The 2013 draft was a carefully prepared document and has been quite a help for us. I have consulted it on mine closure provisions. It would have given us a very good law for that time and I was very sorry when it was withdrawn. On a recent re-reading, however, we in the working group felt it was somewhat dated. Times have changed and call for a different kind of reforms, which you see in our draft. What we have learnt in the past three years has pushed our horizon back.
With the Law on Legislation coming into force from 1 January this year, there is no longer any chance of a law draft being prepared without enough study. We studied a mass of background material and went through the proceedings of all mining-related conferences held in Mongolia since 2010. There is enough evidence in our draft of how we used all this information.
We studied all the suggestions that came to us, and intensely discussed their merits. Members of the working group also had their own ideas and vision. The draft is the combined outcome of all this.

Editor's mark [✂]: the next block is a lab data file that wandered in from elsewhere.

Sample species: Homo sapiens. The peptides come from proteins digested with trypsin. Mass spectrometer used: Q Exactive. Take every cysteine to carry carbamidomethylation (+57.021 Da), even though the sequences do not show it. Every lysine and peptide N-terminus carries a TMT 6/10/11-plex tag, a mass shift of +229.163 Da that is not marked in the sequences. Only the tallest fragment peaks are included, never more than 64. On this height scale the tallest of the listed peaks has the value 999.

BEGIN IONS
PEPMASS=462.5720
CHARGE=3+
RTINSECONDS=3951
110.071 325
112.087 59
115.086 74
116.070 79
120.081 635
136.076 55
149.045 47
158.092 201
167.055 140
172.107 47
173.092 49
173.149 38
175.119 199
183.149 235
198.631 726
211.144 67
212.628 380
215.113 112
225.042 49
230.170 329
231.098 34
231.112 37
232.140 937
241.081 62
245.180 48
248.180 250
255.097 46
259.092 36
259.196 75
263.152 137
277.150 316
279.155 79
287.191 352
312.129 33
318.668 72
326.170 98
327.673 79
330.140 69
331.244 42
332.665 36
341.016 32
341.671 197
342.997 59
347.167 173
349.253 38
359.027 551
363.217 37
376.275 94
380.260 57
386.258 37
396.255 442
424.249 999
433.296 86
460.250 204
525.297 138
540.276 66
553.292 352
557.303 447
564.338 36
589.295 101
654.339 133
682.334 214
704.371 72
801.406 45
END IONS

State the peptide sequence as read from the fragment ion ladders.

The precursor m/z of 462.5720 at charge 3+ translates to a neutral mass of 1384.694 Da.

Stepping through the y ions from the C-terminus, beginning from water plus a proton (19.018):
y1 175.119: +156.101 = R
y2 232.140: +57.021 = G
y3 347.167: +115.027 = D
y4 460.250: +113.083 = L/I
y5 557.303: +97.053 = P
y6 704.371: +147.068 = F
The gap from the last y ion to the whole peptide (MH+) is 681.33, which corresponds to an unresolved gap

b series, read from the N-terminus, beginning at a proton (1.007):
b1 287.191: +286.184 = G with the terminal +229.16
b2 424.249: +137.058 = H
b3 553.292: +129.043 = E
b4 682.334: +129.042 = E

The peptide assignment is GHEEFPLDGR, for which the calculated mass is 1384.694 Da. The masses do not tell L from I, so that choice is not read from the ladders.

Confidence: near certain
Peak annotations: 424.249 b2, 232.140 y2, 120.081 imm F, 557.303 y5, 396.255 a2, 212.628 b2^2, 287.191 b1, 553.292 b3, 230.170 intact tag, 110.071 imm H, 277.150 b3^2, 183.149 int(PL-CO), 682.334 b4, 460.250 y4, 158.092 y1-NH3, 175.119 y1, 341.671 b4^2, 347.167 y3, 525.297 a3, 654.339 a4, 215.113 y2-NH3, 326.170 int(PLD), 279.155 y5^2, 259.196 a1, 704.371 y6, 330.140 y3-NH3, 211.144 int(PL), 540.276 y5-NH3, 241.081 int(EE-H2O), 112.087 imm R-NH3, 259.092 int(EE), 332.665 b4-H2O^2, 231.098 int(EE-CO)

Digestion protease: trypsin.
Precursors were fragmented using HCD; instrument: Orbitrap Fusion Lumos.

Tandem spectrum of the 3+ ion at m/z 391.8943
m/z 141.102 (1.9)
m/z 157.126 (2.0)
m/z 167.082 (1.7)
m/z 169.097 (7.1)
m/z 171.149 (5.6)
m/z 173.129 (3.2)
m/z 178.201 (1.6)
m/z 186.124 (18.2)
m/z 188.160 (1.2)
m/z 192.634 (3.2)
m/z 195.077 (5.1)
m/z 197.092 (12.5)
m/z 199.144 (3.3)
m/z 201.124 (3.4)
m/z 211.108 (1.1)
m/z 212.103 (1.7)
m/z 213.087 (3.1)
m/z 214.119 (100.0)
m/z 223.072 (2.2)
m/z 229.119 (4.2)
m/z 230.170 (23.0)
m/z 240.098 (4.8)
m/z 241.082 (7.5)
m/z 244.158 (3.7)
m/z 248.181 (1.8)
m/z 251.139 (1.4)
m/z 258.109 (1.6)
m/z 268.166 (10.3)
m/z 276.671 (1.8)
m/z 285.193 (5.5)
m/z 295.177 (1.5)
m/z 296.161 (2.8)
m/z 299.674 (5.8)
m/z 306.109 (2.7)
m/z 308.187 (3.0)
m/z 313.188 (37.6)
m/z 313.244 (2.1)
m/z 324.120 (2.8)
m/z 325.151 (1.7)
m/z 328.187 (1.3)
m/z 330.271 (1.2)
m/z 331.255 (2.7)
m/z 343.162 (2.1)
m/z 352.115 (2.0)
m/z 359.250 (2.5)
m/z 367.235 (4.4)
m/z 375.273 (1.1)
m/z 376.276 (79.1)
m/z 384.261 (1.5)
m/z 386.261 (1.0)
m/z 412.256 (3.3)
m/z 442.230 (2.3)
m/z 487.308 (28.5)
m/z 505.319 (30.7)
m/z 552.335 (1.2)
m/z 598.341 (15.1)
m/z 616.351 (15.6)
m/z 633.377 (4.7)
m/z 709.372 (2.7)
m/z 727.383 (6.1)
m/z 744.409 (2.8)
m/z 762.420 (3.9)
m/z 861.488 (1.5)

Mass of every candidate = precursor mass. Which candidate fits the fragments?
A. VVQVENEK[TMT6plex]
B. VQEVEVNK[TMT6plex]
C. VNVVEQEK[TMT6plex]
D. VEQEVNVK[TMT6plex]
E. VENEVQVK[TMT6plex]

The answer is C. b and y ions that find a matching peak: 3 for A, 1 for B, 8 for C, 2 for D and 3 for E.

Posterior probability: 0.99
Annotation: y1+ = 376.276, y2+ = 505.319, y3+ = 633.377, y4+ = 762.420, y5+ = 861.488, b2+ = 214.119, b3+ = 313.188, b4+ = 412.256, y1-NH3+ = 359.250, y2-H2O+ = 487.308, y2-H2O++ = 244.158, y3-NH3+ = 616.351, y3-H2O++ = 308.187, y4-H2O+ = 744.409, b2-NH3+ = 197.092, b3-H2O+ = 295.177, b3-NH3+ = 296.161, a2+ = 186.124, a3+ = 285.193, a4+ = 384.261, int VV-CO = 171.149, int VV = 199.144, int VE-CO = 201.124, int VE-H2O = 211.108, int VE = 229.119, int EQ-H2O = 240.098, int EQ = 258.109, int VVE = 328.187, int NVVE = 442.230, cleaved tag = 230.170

The internal discussions in the working group were very productive. Our lessons from the study trip to Canada were supplemented by the suggestions from so many people who came to us. Their eagerness to help us made us more confident that we were on the right way.
We do not work in isolation from others in the sector but have been in constant touch with the staff in the Ministry, the Mineral Resource and Petroleum Authority, and in mining companies to ask questions and to pick their brain. We have constantly asked them and individuals who had anything to offer, “Is it right to see the issue in that way?” “How do you see that as the solution?”and such questions. Their answers sometimes confirmed our own thoughts, and sometimes opened up new windows for us.
We hope to submit to the government, along with the law draft, a number of papers including ones on why a new law is needed, the likely social impact of its implementation, the potential financial effect on mining companies and the state budget etc.